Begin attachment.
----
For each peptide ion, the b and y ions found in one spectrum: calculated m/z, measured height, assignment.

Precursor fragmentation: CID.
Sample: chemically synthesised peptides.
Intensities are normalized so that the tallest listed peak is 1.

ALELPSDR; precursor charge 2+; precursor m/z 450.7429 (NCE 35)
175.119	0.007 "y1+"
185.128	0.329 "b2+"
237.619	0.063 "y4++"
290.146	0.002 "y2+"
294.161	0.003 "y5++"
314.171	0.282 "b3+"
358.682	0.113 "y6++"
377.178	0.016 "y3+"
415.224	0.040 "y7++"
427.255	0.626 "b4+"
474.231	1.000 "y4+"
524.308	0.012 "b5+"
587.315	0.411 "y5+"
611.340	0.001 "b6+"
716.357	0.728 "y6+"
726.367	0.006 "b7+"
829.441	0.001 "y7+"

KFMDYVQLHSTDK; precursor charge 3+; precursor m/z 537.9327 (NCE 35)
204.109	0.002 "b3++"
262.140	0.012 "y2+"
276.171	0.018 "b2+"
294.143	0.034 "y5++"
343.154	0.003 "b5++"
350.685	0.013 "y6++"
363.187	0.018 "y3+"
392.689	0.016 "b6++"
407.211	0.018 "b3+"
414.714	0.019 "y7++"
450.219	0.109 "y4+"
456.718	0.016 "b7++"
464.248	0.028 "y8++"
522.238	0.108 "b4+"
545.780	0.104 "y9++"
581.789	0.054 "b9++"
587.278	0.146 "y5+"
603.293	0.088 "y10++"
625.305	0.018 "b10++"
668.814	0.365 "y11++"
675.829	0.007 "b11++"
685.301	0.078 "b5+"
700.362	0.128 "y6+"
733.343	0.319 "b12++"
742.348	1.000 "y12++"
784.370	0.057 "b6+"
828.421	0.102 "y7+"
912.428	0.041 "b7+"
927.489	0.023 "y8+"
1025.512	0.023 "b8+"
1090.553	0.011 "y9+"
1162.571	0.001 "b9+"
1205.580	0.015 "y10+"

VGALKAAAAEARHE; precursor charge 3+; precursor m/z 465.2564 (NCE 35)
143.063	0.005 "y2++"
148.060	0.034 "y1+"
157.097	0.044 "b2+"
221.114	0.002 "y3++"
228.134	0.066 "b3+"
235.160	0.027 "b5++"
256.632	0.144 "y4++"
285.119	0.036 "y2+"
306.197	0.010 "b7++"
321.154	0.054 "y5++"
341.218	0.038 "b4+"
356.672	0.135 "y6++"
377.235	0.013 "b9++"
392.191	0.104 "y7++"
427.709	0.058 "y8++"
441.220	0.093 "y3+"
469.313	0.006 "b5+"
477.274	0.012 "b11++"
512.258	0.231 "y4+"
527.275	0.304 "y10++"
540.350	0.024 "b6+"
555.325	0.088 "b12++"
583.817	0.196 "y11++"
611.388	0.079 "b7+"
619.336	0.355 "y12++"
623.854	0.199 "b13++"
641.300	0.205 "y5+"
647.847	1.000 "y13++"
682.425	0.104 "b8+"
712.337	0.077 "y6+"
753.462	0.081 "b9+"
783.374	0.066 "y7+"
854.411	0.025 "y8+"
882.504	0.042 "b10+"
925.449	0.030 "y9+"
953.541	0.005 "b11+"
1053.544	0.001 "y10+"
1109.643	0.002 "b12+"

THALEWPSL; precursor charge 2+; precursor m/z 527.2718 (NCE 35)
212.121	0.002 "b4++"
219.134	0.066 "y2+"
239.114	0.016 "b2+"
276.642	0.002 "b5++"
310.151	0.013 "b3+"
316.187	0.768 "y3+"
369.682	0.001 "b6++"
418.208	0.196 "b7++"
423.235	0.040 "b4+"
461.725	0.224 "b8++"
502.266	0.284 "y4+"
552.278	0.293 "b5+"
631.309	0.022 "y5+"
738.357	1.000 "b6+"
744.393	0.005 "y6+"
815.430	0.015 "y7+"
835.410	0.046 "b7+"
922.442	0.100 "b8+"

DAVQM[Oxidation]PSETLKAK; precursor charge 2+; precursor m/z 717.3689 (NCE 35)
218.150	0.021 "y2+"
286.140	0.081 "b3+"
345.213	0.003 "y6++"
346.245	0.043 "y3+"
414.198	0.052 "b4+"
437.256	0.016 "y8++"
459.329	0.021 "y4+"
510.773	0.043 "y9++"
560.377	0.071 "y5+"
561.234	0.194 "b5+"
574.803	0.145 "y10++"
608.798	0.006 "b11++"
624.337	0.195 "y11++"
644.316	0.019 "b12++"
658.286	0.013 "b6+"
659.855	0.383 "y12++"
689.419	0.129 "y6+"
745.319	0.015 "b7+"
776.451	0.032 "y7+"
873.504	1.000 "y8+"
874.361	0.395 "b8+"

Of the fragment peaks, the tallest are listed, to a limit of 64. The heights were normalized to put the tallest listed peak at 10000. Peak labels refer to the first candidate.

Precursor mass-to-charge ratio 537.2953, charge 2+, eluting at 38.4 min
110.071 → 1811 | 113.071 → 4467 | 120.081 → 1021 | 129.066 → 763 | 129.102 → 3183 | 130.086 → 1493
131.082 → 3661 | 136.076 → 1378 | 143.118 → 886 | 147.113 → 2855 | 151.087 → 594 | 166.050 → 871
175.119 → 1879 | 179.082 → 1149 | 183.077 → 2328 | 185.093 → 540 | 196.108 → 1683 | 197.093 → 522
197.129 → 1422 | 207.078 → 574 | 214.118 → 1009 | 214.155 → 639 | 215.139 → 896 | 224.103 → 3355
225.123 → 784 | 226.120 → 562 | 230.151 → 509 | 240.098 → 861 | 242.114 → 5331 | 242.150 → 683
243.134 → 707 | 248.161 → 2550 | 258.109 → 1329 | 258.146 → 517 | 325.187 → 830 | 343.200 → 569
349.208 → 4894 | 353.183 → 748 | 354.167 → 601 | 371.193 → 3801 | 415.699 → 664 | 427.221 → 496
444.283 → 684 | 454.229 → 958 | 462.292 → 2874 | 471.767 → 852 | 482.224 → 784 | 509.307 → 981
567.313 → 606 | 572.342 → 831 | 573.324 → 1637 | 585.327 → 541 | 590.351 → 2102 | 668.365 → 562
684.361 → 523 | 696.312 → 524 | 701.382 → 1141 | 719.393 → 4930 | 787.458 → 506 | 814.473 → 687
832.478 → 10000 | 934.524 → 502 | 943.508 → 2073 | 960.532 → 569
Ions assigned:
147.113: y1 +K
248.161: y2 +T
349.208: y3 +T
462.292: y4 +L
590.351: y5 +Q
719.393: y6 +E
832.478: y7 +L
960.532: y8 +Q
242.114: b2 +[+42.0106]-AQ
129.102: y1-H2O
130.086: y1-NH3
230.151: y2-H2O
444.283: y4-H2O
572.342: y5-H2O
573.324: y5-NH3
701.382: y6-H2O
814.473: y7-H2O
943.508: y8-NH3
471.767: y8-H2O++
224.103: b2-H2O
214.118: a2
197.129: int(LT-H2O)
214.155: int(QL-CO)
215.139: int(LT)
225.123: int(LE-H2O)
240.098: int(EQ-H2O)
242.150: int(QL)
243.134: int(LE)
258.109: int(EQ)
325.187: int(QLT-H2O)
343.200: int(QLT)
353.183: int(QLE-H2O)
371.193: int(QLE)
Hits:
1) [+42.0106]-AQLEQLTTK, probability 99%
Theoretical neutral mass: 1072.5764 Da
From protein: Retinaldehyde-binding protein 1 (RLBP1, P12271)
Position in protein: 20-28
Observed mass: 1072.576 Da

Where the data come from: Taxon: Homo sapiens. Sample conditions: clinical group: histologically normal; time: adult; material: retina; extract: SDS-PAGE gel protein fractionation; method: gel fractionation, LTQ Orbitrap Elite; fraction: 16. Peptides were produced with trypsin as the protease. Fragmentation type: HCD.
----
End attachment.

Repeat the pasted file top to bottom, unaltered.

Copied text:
For each peptide ion, the b and y ions found in one spectrum: calculated m/z, measured height, assignment.

Precursor fragmentation: CID.
Sample: chemically synthesised peptides.
Intensities are normalized so that the tallest listed peak is 1.

ALELPSDR; precursor charge 2+; precursor m/z 450.7429 (NCE 35)
175.119	0.007 "y1+"
185.128	0.329 "b2+"
237.619	0.063 "y4++"
290.146	0.002 "y2+"
294.161	0.003 "y5++"
314.171	0.282 "b3+"
358.682	0.113 "y6++"
377.178	0.016 "y3+"
415.224	0.040 "y7++"
427.255	0.626 "b4+"
474.231	1.000 "y4+"
524.308	0.012 "b5+"
587.315	0.411 "y5+"
611.340	0.001 "b6+"
716.357	0.728 "y6+"
726.367	0.006 "b7+"
829.441	0.001 "y7+"

KFMDYVQLHSTDK; precursor charge 3+; precursor m/z 537.9327 (NCE 35)
204.109	0.002 "b3++"
262.140	0.012 "y2+"
276.171	0.018 "b2+"
294.143	0.034 "y5++"
343.154	0.003 "b5++"
350.685	0.013 "y6++"
363.187	0.018 "y3+"
392.689	0.016 "b6++"
407.211	0.018 "b3+"
414.714	0.019 "y7++"
450.219	0.109 "y4+"
456.718	0.016 "b7++"
464.248	0.028 "y8++"
522.238	0.108 "b4+"
545.780	0.104 "y9++"
581.789	0.054 "b9++"
587.278	0.146 "y5+"
603.293	0.088 "y10++"
625.305	0.018 "b10++"
668.814	0.365 "y11++"
675.829	0.007 "b11++"
685.301	0.078 "b5+"
700.362	0.128 "y6+"
733.343	0.319 "b12++"
742.348	1.000 "y12++"
784.370	0.057 "b6+"
828.421	0.102 "y7+"
912.428	0.041 "b7+"
927.489	0.023 "y8+"
1025.512	0.023 "b8+"
1090.553	0.011 "y9+"
1162.571	0.001 "b9+"
1205.580	0.015 "y10+"

VGALKAAAAEARHE; precursor charge 3+; precursor m/z 465.2564 (NCE 35)
143.063	0.005 "y2++"
148.060	0.034 "y1+"
157.097	0.044 "b2+"
221.114	0.002 "y3++"
228.134	0.066 "b3+"
235.160	0.027 "b5++"
256.632	0.144 "y4++"
285.119	0.036 "y2+"
306.197	0.010 "b7++"
321.154	0.054 "y5++"
341.218	0.038 "b4+"
356.672	0.135 "y6++"
377.235	0.013 "b9++"
392.191	0.104 "y7++"
427.709	0.058 "y8++"
441.220	0.093 "y3+"
469.313	0.006 "b5+"
477.274	0.012 "b11++"
512.258	0.231 "y4+"
527.275	0.304 "y10++"
540.350	0.024 "b6+"
555.325	0.088 "b12++"
583.817	0.196 "y11++"
611.388	0.079 "b7+"
619.336	0.355 "y12++"
623.854	0.199 "b13++"
641.300	0.205 "y5+"
647.847	1.000 "y13++"
682.425	0.104 "b8+"
712.337	0.077 "y6+"
753.462	0.081 "b9+"
783.374	0.066 "y7+"
854.411	0.025 "y8+"
882.504	0.042 "b10+"
925.449	0.030 "y9+"
953.541	0.005 "b11+"
1053.544	0.001 "y10+"
1109.643	0.002 "b12+"

THALEWPSL; precursor charge 2+; precursor m/z 527.2718 (NCE 35)
212.121	0.002 "b4++"
219.134	0.066 "y2+"
239.114	0.016 "b2+"
276.642	0.002 "b5++"
310.151	0.013 "b3+"
316.187	0.768 "y3+"
369.682	0.001 "b6++"
418.208	0.196 "b7++"
423.235	0.040 "b4+"
461.725	0.224 "b8++"
502.266	0.284 "y4+"
552.278	0.293 "b5+"
631.309	0.022 "y5+"
738.357	1.000 "b6+"
744.393	0.005 "y6+"
815.430	0.015 "y7+"
835.410	0.046 "b7+"
922.442	0.100 "b8+"

DAVQM[Oxidation]PSETLKAK; precursor charge 2+; precursor m/z 717.3689 (NCE 35)
218.150	0.021 "y2+"
286.140	0.081 "b3+"
345.213	0.003 "y6++"
346.245	0.043 "y3+"
414.198	0.052 "b4+"
437.256	0.016 "y8++"
459.329	0.021 "y4+"
510.773	0.043 "y9++"
560.377	0.071 "y5+"
561.234	0.194 "b5+"
574.803	0.145 "y10++"
608.798	0.006 "b11++"
624.337	0.195 "y11++"
644.316	0.019 "b12++"
658.286	0.013 "b6+"
659.855	0.383 "y12++"
689.419	0.129 "y6+"
745.319	0.015 "b7+"
776.451	0.032 "y7+"
873.504	1.000 "y8+"
874.361	0.395 "b8+"

Of the fragment peaks, the tallest are listed, to a limit of 64. The heights were normalized to put the tallest listed peak at 10000. Peak labels refer to the first candidate.

Precursor mass-to-charge ratio 537.2953, charge 2+, eluting at 38.4 min
110.071 → 1811 | 113.071 → 4467 | 120.081 → 1021 | 129.066 → 763 | 129.102 → 3183 | 130.086 → 1493
131.082 → 3661 | 136.076 → 1378 | 143.118 → 886 | 147.113 → 2855 | 151.087 → 594 | 166.050 → 871
175.119 → 1879 | 179.082 → 1149 | 183.077 → 2328 | 185.093 → 540 | 196.108 → 1683 | 197.093 → 522
197.129 → 1422 | 207.078 → 574 | 214.118 → 1009 | 214.155 → 639 | 215.139 → 896 | 224.103 → 3355
225.123 → 784 | 226.120 → 562 | 230.151 → 509 | 240.098 → 861 | 242.114 → 5331 | 242.150 → 683
243.134 → 707 | 248.161 → 2550 | 258.109 → 1329 | 258.146 → 517 | 325.187 → 830 | 343.200 → 569
349.208 → 4894 | 353.183 → 748 | 354.167 → 601 | 371.193 → 3801 | 415.699 → 664 | 427.221 → 496
444.283 → 684 | 454.229 → 958 | 462.292 → 2874 | 471.767 → 852 | 482.224 → 784 | 509.307 → 981
567.313 → 606 | 572.342 → 831 | 573.324 → 1637 | 585.327 → 541 | 590.351 → 2102 | 668.365 → 562
684.361 → 523 | 696.312 → 524 | 701.382 → 1141 | 719.393 → 4930 | 787.458 → 506 | 814.473 → 687
832.478 → 10000 | 934.524 → 502 | 943.508 → 2073 | 960.532 → 569
Ions assigned:
147.113: y1 +K
248.161: y2 +T
349.208: y3 +T
462.292: y4 +L
590.351: y5 +Q
719.393: y6 +E
832.478: y7 +L
960.532: y8 +Q
242.114: b2 +[+42.0106]-AQ
129.102: y1-H2O
130.086: y1-NH3
230.151: y2-H2O
444.283: y4-H2O
572.342: y5-H2O
573.324: y5-NH3
701.382: y6-H2O
814.473: y7-H2O
943.508: y8-NH3
471.767: y8-H2O++
224.103: b2-H2O
214.118: a2
197.129: int(LT-H2O)
214.155: int(QL-CO)
215.139: int(LT)
225.123: int(LE-H2O)
240.098: int(EQ-H2O)
242.150: int(QL)
243.134: int(LE)
258.109: int(EQ)
325.187: int(QLT-H2O)
343.200: int(QLT)
353.183: int(QLE-H2O)
371.193: int(QLE)
Hits:
1) [+42.0106]-AQLEQLTTK, probability 99%
Theoretical neutral mass: 1072.5764 Da
From protein: Retinaldehyde-binding protein 1 (RLBP1, P12271)
Position in protein: 20-28
Observed mass: 1072.576 Da

Where the data come from: Taxon: Homo sapiens. Sample conditions: clinical group: histologically normal; time: adult; material: retina; extract: SDS-PAGE gel protein fractionation; method: gel fractionation, LTQ Orbitrap Elite; fraction: 16. Peptides were produced with trypsin as the protease. Fragmentation type: HCD.